The Mission Continues
Barbara Morgan is a teacher. She is also an astronaut. She flew into space for the first time in August 2007.
Morgan was in space for 13 days. She flew on the space shuttle to the International Space Station.
She was busy while at the space station. Morgan used the space shuttle's robotic arm. The arm helps move things and people outside the shuttle.
She also helped move supplies between the shuttle and the station. The space shuttle took clothes, food and science experiments to the space station. The supplies will be used by astronauts on the space station for a year. The shuttle brought back to Earth about 5,000 pounds of trash, tools and science experiments.
Morgan's mission in space is over, and now her mission is to help students. She is helping students answer new questions about exploring space. Morgan wants students to help NASA find out how to grow plants on the moon.
Growing plants will be important for going into space in the future. NASA plans to send humans to the moon for months at a time. Astronauts may be able to grow plants on the moon. The plants could be used to make food.
NASA is asking students for help. NASA wants students to design and build a special box to grow plants on the moon. The box is called a plant growth chamber. Students will use seeds that flew in space to grow plants in their chambers. The seeds rode to space and back on the STS-118 shuttle mission.
To make a chamber, students will work like engineers and scientists. "We took the seeds up because we want them [students] to do what we get to do," Morgan said. "Rather than read about what scientists do, do what scientists do."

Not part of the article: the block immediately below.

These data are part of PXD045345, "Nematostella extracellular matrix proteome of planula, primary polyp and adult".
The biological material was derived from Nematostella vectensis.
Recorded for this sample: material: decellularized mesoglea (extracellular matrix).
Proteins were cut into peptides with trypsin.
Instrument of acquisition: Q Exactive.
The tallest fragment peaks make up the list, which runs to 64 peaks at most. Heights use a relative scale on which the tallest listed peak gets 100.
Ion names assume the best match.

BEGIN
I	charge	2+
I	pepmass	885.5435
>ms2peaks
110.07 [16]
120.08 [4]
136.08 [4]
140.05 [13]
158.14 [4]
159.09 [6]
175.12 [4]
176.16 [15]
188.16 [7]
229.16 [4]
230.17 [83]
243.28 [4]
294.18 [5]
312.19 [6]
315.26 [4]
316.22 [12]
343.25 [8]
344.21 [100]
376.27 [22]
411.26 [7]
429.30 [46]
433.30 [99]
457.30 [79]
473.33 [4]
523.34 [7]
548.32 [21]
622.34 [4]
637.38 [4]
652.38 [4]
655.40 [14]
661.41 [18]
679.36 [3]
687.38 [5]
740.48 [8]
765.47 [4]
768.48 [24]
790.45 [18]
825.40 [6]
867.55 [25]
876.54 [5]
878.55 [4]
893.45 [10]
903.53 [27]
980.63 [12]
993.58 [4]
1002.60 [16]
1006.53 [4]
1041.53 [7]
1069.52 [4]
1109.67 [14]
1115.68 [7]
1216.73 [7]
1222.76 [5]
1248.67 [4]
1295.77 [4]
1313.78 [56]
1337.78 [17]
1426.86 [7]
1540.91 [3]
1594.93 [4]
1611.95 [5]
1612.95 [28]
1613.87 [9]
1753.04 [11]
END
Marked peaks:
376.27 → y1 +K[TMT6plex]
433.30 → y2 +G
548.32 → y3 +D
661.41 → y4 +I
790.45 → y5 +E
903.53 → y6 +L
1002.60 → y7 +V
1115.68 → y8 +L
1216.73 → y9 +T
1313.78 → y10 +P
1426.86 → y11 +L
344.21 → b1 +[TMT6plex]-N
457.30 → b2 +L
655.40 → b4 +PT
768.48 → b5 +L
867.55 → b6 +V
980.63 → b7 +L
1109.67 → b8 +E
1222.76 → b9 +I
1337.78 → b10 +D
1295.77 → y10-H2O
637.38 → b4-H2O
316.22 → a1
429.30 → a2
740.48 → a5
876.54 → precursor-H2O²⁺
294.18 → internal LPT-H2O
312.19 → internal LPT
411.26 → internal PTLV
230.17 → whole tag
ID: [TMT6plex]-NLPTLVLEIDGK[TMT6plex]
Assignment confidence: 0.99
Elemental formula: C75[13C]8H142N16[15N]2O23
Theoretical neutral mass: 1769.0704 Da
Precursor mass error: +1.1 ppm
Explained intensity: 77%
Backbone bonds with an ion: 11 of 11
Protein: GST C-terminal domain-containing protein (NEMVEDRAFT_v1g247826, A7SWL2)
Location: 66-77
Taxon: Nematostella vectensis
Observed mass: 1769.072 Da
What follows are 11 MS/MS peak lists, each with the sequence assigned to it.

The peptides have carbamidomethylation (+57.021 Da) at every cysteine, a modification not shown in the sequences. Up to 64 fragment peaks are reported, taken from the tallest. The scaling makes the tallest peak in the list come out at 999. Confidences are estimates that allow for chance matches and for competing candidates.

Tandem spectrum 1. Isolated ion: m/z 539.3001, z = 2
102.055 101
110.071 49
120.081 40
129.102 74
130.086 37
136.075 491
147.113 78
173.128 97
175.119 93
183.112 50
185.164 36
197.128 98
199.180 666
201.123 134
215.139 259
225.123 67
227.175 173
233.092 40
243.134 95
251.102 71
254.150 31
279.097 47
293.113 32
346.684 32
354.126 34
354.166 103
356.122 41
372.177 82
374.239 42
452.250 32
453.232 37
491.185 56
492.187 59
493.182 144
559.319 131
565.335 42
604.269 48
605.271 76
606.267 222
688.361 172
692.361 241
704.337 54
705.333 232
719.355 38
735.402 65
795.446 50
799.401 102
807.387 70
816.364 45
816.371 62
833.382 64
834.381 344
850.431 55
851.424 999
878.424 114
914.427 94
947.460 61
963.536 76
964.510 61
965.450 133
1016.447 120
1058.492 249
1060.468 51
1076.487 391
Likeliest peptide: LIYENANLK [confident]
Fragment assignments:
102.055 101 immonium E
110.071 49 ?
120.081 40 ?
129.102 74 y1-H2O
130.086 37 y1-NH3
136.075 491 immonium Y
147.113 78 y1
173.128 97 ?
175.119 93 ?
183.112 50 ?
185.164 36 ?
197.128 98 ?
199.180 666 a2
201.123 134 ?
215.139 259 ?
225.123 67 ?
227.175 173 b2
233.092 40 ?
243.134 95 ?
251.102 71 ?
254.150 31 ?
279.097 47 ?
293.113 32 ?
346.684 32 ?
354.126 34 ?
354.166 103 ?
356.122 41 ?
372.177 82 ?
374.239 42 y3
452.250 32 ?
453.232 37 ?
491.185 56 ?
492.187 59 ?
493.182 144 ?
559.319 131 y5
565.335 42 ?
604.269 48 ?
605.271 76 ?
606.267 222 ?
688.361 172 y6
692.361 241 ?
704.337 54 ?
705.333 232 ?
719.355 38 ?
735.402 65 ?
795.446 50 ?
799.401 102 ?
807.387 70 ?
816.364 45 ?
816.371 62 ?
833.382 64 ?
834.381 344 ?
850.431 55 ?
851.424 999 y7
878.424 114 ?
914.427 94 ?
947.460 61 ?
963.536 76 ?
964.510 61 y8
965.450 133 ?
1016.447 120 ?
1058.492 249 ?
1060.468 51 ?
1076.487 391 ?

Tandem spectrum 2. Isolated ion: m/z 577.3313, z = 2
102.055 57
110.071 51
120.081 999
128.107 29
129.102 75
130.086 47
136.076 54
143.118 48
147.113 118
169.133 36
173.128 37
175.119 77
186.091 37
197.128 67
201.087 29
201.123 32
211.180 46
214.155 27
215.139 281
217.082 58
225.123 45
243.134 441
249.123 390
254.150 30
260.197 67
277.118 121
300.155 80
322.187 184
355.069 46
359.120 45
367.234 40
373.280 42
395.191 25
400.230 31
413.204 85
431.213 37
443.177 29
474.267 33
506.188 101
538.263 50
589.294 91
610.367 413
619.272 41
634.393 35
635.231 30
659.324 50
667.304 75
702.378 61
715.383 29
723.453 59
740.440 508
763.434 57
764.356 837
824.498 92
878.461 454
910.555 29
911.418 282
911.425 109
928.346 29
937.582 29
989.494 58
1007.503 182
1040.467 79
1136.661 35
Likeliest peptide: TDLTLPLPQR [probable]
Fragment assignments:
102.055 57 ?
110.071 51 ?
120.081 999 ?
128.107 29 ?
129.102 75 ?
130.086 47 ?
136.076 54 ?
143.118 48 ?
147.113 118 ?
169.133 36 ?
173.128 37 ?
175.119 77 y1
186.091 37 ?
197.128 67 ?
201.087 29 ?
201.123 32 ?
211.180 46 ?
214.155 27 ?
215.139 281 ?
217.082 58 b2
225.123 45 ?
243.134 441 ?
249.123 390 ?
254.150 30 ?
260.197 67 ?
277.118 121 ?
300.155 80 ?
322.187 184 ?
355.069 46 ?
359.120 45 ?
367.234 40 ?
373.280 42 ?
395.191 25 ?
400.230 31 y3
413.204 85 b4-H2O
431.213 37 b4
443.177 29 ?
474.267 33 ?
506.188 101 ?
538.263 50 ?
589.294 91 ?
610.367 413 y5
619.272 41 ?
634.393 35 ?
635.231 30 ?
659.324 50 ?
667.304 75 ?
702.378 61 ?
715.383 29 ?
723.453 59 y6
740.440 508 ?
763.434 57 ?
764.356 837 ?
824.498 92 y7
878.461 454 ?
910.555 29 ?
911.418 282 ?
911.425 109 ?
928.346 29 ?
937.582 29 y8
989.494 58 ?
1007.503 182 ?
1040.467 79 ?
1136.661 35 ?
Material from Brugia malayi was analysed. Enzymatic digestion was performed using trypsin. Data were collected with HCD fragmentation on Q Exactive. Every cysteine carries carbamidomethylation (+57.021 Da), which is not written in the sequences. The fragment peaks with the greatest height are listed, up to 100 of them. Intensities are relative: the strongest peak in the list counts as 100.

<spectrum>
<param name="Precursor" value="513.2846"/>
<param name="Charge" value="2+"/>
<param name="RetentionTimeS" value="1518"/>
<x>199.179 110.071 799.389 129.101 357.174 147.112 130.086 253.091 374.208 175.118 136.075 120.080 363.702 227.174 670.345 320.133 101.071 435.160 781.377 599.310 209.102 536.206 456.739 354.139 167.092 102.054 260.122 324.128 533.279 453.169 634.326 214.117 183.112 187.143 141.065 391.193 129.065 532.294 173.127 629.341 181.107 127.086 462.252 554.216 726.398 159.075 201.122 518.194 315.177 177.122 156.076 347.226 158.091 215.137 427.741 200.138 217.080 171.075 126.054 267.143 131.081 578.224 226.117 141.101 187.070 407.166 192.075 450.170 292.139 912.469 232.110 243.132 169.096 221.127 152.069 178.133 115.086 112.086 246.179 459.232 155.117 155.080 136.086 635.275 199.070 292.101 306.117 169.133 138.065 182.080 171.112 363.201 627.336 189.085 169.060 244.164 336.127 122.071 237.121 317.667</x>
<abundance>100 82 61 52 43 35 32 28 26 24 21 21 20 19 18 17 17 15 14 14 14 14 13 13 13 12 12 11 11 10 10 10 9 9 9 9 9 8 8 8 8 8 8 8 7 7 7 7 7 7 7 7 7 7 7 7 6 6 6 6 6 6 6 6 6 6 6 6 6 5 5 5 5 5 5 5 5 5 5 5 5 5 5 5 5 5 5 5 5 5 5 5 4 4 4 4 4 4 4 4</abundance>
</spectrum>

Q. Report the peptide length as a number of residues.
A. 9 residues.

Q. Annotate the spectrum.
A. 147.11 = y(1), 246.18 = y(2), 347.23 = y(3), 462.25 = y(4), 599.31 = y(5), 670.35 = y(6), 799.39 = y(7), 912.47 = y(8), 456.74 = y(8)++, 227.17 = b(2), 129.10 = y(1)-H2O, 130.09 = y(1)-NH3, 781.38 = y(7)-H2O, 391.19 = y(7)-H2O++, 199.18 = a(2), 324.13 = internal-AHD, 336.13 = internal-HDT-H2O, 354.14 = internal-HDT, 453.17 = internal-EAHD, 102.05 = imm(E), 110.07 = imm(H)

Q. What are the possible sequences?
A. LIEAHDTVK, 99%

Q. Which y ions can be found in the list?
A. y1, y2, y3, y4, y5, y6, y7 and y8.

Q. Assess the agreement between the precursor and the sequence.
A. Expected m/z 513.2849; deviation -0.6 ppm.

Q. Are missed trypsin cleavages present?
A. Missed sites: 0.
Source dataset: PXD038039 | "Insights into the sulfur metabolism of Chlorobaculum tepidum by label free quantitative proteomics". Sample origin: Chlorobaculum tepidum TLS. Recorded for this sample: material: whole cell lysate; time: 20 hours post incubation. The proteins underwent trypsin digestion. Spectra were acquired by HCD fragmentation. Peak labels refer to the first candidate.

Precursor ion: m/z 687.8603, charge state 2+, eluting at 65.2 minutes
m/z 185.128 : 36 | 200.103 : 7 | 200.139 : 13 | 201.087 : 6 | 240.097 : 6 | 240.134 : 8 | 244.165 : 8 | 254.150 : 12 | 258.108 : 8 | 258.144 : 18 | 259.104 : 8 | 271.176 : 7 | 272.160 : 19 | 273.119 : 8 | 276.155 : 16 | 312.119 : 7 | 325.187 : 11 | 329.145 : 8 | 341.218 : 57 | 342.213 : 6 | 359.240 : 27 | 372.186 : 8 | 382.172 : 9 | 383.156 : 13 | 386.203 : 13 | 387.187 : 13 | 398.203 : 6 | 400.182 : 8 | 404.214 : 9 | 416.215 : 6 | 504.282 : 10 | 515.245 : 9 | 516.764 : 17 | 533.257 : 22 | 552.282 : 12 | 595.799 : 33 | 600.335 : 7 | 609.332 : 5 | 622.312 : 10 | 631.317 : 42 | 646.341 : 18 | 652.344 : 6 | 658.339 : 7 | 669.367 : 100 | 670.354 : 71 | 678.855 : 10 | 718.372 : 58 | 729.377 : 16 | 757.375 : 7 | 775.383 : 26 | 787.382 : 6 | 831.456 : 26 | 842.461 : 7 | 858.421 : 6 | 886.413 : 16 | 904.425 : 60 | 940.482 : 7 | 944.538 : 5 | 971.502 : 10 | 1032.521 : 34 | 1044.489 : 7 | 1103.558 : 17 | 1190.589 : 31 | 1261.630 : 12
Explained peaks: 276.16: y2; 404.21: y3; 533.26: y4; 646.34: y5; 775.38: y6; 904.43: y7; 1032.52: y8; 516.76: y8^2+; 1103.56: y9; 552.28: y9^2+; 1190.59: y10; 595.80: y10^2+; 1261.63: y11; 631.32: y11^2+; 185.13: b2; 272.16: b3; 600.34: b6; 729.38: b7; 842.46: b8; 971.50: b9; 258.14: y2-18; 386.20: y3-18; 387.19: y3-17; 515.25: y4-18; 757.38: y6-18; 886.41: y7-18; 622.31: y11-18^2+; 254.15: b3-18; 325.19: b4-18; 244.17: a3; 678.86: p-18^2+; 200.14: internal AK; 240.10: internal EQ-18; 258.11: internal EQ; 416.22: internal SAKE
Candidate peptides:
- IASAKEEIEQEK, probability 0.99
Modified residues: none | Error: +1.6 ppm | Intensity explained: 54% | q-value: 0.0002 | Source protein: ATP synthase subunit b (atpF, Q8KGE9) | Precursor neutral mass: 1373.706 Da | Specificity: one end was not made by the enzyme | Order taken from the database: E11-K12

The STS-118 mission took two small growth chambers into space. Astronaut Clay Anderson used the chambers to grow plants on the space station. Anderson grew cinnamon basil in one chamber. Basil is an herb used in foods like spaghetti sauce. Anderson grew lettuce in the other chamber. He took photos of the plants every other day for three weeks. The reason for the experiment was to show how to use small plastic chambers to grow plants in space. Students can see if their plants grew differently from Anderson's plants.
Morgan wants students to ask their own questions, too. "Some of them we can help answer, and most of them we hope they will explore and find their own answers."
Barbara Morgan Profile →
Clay Anderson Profile →
STS-118 Shuttle Mission
NASA Engineering Design Challenge: Lunar Plant Growth Chamber
International Space Station Plant Growth Chamber Experiment
NASA Education Web Site →
Heather R. Smith/NASA Educational Technology Services